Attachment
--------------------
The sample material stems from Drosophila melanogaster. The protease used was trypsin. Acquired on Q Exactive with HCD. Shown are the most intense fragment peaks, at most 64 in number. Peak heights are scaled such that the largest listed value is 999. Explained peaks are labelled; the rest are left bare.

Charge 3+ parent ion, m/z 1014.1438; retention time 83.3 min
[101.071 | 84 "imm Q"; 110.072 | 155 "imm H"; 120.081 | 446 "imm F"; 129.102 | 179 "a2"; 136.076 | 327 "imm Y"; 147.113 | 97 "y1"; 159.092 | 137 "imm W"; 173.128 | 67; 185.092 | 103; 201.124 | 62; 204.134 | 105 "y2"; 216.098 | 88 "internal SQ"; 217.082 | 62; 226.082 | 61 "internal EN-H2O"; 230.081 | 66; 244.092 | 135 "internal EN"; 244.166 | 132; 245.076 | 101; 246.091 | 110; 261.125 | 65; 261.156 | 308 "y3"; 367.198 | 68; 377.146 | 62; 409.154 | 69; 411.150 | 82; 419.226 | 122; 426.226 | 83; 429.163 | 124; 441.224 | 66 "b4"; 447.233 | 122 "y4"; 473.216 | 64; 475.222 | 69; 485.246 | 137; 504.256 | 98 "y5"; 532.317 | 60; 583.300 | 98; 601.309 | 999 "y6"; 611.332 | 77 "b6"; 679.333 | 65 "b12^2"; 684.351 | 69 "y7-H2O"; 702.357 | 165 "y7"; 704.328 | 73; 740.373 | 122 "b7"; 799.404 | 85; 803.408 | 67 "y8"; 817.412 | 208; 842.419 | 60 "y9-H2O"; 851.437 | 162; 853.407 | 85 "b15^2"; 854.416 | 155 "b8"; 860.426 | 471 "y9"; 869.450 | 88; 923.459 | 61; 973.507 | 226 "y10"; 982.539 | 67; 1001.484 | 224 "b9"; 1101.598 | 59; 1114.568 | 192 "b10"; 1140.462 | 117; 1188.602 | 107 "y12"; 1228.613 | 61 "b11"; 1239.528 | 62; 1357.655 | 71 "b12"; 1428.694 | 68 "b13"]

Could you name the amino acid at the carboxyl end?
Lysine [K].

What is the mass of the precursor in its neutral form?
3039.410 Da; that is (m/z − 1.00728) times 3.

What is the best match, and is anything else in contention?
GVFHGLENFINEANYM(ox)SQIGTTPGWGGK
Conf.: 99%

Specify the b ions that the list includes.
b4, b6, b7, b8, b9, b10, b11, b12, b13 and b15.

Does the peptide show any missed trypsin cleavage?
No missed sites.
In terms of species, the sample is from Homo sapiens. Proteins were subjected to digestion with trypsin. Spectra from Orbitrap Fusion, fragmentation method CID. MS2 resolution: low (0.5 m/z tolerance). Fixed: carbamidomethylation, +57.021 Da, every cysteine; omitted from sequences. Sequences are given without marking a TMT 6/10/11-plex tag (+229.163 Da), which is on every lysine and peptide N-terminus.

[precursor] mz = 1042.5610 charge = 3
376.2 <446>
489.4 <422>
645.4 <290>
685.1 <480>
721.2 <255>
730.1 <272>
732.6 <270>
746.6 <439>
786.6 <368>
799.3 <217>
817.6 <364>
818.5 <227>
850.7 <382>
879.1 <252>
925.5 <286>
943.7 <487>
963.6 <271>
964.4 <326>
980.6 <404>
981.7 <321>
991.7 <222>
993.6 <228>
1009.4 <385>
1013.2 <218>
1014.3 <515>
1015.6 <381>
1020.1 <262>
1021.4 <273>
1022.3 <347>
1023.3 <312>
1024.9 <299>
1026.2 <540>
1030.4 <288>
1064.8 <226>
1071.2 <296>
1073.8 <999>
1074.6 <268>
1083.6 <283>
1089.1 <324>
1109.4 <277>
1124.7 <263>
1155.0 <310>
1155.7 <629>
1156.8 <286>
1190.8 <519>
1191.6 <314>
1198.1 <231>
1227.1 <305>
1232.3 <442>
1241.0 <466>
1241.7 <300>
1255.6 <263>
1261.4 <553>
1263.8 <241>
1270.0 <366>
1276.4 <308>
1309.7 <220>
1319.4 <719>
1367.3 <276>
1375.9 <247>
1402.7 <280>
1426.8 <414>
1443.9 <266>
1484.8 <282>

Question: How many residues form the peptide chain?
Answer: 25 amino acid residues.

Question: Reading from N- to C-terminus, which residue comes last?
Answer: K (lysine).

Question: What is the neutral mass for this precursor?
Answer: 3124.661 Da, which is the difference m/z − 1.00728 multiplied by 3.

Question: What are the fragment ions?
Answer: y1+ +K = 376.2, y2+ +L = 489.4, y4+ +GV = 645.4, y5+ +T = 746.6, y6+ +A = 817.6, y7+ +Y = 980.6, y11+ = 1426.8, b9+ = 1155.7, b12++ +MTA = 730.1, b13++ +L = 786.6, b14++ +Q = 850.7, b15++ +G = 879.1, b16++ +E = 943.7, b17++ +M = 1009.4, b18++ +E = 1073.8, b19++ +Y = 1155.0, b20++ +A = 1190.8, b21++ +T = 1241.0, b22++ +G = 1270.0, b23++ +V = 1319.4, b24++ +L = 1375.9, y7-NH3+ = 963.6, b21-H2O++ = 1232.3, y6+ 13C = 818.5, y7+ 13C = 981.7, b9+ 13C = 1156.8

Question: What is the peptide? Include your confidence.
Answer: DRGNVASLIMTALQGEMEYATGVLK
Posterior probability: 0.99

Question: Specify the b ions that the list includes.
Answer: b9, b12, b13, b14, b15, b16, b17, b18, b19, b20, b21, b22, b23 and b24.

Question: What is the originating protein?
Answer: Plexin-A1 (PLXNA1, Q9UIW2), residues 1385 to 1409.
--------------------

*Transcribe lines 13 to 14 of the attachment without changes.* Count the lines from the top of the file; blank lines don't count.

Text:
Does the peptide show any missed trypsin cleavage?
No missed sites.